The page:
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C.N. Douglas, comp.  Forty Thousand Quotations: Prose and Poetical.  1917.
  Hunting is not a proper employment for a thinking man.
        Proud Nimrod first the bloody chase began,
A mighty hunter, and his prey was man.
  It is very strange and very melancholy that the paucity of human pleasures should persuade us to call hunting one of them.
Dr. Johnson.    
  A man who can, in cold blood, hunt and torture a poor, innocent animal, cannot feel much compassion for the distress of his own species.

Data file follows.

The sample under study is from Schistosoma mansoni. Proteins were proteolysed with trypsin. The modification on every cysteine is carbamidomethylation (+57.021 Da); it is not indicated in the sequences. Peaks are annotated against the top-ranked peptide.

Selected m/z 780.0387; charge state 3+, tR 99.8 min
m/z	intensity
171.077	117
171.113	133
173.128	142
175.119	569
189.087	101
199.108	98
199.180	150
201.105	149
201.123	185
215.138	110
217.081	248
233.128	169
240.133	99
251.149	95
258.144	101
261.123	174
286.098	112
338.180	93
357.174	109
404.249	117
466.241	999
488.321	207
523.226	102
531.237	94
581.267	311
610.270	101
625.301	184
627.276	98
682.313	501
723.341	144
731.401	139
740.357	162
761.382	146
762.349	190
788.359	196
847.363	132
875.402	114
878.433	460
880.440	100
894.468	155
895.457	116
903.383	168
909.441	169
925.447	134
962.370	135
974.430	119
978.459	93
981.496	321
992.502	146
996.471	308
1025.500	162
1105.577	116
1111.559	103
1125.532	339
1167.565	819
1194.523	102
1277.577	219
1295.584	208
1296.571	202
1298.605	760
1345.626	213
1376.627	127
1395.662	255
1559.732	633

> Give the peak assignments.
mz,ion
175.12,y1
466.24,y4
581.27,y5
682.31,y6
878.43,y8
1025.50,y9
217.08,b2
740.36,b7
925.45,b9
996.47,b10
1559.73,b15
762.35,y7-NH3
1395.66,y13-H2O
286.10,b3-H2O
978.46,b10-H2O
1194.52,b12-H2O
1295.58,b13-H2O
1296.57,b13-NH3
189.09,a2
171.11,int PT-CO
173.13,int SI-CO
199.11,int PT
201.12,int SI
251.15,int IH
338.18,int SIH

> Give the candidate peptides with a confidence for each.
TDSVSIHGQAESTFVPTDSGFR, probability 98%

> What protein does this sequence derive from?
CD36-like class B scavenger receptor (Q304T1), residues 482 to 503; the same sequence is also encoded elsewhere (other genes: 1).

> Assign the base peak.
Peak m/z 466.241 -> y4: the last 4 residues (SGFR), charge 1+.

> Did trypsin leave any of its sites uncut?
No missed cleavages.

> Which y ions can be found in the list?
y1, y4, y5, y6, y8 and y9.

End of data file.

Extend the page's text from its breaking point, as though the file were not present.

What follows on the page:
Frederick the Great.    
  Hunting is a relic of the barbarous spirit that thirsted formerly for human blood, but is now content with the blood of birds and animals.
        Poor Jack,—no matter who,—for when I blame
I pity, and must therefore sink the name,—
Liv’d in his saddle, lov’d the chase, the course,
And always ere he mounted, kiss’d his horse.
        The healthy huntsman, with a cheerful horn,
Summons the dogs and greets the dappled Morn.
The jocund thunder wakes the enliven’d hounds,
They rouse from sleep, and answer sounds for sounds.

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